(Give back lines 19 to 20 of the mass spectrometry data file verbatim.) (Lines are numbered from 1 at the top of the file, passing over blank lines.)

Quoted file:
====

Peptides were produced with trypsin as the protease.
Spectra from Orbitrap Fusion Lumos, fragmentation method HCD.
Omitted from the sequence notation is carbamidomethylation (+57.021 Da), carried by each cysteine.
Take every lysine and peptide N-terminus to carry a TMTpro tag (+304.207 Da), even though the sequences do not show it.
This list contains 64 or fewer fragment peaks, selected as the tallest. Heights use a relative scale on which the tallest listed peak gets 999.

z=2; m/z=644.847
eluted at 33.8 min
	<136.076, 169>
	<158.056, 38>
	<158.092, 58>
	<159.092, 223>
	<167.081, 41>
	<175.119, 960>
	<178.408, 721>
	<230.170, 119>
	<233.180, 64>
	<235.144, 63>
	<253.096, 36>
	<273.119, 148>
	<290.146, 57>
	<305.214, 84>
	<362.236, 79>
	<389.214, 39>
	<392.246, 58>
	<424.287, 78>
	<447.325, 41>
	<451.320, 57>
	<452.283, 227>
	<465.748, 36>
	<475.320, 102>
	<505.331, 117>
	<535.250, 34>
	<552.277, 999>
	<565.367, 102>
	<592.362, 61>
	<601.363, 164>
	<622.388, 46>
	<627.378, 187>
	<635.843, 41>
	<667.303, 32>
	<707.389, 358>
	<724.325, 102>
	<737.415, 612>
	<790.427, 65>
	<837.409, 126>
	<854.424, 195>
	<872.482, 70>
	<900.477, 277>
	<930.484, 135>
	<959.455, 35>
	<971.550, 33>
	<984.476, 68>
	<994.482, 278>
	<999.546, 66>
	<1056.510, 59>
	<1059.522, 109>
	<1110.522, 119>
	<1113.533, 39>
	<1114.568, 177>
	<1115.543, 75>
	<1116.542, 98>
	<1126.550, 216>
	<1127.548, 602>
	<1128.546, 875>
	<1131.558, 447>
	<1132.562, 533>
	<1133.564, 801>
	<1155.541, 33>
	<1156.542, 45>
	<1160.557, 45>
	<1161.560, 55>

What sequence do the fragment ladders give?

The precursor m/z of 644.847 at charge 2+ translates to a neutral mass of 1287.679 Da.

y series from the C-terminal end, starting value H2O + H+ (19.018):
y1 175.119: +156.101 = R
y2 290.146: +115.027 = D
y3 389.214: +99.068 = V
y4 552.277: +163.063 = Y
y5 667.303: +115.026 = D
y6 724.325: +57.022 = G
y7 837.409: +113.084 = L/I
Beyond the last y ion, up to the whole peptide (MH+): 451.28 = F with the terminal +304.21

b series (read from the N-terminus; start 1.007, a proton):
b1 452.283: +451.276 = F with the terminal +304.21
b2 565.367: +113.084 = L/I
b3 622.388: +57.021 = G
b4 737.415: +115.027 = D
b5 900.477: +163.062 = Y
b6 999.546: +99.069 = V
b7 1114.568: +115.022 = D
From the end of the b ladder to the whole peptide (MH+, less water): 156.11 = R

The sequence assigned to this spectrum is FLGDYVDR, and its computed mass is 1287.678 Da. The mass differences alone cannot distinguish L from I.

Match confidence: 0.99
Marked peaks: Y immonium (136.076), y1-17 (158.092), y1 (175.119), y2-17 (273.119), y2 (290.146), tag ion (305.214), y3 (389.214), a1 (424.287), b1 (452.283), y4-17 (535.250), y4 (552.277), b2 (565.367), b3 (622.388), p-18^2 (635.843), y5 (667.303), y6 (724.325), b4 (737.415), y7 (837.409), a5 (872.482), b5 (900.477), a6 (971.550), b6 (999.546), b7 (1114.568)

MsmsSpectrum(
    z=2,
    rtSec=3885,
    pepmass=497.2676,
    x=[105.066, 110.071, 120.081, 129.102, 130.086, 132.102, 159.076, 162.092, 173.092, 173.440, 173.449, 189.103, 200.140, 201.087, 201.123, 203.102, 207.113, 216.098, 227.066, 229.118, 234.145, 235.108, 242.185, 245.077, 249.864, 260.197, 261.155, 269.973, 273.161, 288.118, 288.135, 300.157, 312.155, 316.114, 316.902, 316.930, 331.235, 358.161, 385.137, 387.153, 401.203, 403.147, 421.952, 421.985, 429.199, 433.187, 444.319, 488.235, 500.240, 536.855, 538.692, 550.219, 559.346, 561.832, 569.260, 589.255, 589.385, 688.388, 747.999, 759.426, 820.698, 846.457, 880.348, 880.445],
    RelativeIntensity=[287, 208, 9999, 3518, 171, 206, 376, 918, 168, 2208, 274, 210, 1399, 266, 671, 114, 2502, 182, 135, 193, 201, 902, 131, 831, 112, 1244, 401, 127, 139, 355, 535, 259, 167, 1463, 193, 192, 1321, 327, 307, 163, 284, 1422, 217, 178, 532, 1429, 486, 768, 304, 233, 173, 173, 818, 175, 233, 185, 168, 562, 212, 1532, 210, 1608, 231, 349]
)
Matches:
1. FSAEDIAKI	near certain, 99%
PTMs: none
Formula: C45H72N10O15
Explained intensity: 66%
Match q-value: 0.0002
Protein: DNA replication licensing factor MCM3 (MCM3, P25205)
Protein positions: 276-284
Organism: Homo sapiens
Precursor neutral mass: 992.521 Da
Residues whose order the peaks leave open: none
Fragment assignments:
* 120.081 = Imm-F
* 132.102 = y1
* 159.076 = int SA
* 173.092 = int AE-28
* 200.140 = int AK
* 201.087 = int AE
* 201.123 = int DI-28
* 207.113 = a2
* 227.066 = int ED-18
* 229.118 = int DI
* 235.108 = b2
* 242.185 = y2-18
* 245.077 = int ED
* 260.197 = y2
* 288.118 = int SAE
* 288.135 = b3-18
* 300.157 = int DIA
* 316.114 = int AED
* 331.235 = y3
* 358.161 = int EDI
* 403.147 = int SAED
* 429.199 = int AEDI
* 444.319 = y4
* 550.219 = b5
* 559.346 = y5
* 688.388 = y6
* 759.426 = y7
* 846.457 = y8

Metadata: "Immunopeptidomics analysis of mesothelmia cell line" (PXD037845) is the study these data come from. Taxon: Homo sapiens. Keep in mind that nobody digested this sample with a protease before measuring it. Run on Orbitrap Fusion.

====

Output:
	<273.119, 148>
	<290.146, 57>